Multi-Site Shopping Cart for Brand Name Electronics Store
Multi-Site Retailing can be a boon to product retailers. By creating sites catering to specific customer segments, retailers can communicate with those segments in a language and in a context the customer prefers.
Let's take a large brand name on-line electronics store. Some of the visitors to the site are electronics experts. They understand bandwidth, networks, communication protocols, and even cross product compatibility issues. These customers would love to have a technically oriented web site containing technical documentation that discusses the various issues of product usage and integration. Sure, they want to know what the product does, but they're also interested in how they can program it, network it, or otherwise enhance it. They want to know about the 20% nobody else knows.
At the other end of the spectrum are casual and novice users. These customers want to buy it and have it work. "Just tell me what it does and how much it costs. If I'm interested I'll read the manual later".
Today's shopping carts force retailers to integrate these two customer segments into the same web site. In an effort to accommodate both customer segements, the electronic's retailer keeps the catalog pages simple, giving a snippet about what the product does, and offering a link to learn more. The link contains more information, but not too much, because we don't want to scare anyone. Perhaps there is another link that gives the technician the material they crave.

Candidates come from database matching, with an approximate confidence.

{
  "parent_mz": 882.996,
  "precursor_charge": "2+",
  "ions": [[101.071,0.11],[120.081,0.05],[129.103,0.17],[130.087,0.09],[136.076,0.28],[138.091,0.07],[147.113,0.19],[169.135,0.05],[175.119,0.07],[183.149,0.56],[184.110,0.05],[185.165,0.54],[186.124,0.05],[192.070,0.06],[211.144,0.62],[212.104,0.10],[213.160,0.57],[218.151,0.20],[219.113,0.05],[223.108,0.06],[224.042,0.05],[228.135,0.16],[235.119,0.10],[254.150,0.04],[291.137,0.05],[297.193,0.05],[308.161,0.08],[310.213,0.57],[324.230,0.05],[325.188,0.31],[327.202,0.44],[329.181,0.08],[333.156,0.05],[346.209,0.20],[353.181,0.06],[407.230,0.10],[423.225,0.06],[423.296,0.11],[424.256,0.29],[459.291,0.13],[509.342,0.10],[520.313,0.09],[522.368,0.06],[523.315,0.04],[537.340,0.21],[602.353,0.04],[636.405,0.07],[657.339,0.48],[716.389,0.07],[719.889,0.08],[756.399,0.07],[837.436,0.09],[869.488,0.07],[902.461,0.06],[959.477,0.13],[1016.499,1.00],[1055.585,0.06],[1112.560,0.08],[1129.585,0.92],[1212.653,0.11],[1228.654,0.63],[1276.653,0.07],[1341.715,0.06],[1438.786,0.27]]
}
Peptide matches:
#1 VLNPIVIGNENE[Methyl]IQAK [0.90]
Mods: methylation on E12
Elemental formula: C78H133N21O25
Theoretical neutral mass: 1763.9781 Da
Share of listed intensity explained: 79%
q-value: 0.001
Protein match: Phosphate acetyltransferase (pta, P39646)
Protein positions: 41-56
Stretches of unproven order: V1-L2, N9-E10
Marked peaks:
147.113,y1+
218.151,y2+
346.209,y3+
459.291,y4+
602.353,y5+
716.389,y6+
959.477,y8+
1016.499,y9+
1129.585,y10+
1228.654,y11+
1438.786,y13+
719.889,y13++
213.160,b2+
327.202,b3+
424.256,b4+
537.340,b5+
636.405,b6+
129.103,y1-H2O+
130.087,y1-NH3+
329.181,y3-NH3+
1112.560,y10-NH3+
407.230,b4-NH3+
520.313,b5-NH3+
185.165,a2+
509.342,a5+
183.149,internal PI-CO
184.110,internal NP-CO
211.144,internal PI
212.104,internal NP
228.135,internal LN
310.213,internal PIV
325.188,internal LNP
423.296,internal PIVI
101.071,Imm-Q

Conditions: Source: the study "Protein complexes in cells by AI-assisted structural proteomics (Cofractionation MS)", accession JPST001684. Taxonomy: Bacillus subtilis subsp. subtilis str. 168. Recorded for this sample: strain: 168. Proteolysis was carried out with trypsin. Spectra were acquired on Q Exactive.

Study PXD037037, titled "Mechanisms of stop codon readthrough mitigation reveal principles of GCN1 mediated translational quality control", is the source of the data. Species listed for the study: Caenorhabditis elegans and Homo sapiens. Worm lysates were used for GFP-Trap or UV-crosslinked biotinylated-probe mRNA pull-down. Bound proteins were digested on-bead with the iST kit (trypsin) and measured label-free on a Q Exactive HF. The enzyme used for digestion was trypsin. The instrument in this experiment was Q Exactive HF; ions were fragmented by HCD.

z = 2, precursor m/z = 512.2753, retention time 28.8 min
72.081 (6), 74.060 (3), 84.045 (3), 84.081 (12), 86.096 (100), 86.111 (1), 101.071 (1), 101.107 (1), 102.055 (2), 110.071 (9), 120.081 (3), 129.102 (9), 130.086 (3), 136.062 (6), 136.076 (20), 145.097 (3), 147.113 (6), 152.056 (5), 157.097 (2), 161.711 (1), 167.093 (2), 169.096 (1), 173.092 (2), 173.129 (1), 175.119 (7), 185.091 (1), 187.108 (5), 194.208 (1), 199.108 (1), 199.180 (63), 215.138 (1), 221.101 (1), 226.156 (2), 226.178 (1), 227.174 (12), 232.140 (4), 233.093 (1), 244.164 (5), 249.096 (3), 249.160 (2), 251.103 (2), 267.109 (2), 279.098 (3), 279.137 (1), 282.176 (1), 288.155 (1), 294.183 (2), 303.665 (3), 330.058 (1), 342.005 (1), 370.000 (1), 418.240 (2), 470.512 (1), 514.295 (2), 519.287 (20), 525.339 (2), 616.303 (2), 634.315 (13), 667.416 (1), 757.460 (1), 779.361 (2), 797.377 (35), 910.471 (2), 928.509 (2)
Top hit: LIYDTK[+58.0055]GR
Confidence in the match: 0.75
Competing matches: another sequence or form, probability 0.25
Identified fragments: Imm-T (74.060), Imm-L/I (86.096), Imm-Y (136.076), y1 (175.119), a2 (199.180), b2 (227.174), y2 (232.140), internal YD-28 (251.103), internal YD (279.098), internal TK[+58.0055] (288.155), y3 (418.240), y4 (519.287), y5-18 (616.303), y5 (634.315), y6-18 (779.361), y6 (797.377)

There are several problems with the approach:
The first problem is web site design:
So as to not intimidate the casual user, the layout and imagery of the web site has to denote something that is easy to use. A non-technical person has to say, "ah-ha, I've got it", and feel like they can find what they're looking for. The look and feel of the site must be somewhat traditional as to not give the impression that on-line electronic stores are only for the technically elite.
Meanwhile, the technically elite tolerate the bland electronics store web site that looks like every other web site. The site doesn't inspire or encourage exploration. To the technologist, it's simply is another dummied down web site.
A second problem is product descriptions and content.
To not run anyone off, product descriptions and content must be put in laymen's terms. The technologist can't even hope to find the information they seek on the home page. Since this web site has to cater to everyone, anything technical has to be hidden away, behind a click or two, and even then the text is predictably bland.
Technologists would love to read content written by knowledgeable, experienced, entertaining people. Such content would inspire and encourage dialogue. Technologist would hang out at the site longer, notice more of the advertisements and other promotional material, and even occassionally buy something they wouldn't have otherwise.
A third problem is service and support